Ralph Lauren would benefit from change, experts say. Mr. Lauren’s most recent show at New York Fashion Week was an ode to Americans in Biarritz, with his signature perfect leather tailoring, blue and white evening gowns, and stars in the front row (Jessica Chastain, Julianne Moore). But his brand has a typical luxury pyramid structure, the model for both Calvin Klein and Michael Kors, with luxury at the pinnacle casting an aspirational halo over the more accessible Polo Ralph Lauren line. Factory stores below that form the bulk of the profits.
Given Mr. Larsson’s track record in “fast fashion,” the question is whether the company will now take a different tack. Recent moves at the company, like separating out its luxury business, hiring the luxury executive Valerie Hermann and opening a lavish private members’ club in Milan, had suggested a stronger focus on luxury at the apparel company.
Mr. Larsson has made his name in budget conscious mass retailing, first at H and then at Old Navy. Though even at those mass brands, Mr. Larsson’s success, experts say, has been built on fostering a level of attention to design that sellers of low end, family oriented apparel had previously not put into their wares.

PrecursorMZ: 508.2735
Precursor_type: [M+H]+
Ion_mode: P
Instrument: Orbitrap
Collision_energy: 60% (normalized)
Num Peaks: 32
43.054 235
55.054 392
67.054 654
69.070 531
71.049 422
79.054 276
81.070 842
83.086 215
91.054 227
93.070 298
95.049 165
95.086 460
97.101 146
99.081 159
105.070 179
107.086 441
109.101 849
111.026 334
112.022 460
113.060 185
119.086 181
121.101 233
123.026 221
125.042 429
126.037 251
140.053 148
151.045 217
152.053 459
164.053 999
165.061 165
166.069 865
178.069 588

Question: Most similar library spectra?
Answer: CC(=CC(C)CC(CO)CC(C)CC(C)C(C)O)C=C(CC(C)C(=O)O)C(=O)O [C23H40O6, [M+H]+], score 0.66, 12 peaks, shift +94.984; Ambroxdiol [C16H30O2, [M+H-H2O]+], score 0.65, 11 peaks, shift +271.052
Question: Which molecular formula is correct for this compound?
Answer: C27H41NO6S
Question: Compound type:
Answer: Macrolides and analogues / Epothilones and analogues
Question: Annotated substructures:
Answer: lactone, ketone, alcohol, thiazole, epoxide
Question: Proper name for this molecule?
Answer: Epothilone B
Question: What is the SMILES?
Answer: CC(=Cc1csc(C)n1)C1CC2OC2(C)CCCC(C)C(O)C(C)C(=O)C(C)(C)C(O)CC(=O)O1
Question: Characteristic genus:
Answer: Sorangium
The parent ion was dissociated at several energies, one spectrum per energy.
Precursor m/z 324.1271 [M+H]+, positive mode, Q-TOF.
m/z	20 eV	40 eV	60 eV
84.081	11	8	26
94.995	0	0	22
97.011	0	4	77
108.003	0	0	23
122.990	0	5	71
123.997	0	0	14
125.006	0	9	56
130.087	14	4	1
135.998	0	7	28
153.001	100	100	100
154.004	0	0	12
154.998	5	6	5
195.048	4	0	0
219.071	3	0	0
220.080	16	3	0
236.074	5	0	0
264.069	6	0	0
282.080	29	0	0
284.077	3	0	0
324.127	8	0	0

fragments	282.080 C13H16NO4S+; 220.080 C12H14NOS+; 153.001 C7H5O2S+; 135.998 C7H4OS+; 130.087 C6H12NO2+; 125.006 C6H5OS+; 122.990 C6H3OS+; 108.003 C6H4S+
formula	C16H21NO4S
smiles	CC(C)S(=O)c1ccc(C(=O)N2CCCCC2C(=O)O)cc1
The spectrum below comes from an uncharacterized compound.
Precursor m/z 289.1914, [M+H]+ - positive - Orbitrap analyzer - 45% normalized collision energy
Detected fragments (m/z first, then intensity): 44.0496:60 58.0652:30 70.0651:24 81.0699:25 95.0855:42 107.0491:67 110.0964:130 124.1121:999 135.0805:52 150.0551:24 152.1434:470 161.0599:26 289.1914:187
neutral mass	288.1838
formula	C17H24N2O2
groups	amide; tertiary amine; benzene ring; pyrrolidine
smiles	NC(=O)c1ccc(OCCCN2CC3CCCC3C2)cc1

Mr. Lauren’s Spring 2001 collection. Lauren began in the streets of New York, selling ties out of rented drawer space in a closet of an office in the Empire State Building. Now, on top of its men’s and women’s clothing lines, Ralph Lauren has a foothold, through licensing, in everything from cosmetics to leather goods, to footwear and eyeglass frames. The company logged sales of $7.6 billion in its last fiscal year.
Mr. Lauren’s success has made him a rich man. Though he remains a top shareholder, Mr. Lauren has sold off parts of his stake over the years. Just last week, he sold 50,000 Ralph Lauren shares, according to a filing with the Securities and Exchange Commission, worth some $5.6 million.
Mr. Susman of Threadstone said that Ralph Lauren clearly wanted to incorporate some elements of fast fashion, given Mr. Larsson’s success in that arena. Mr. Larsson will also help Ralph Lauren bolster its international presence, which has become critical as the United States market has become saturated, Mr. Susman said.
But he said that he did not expect Ralph Lauren to step away from building up the luxury side of the business.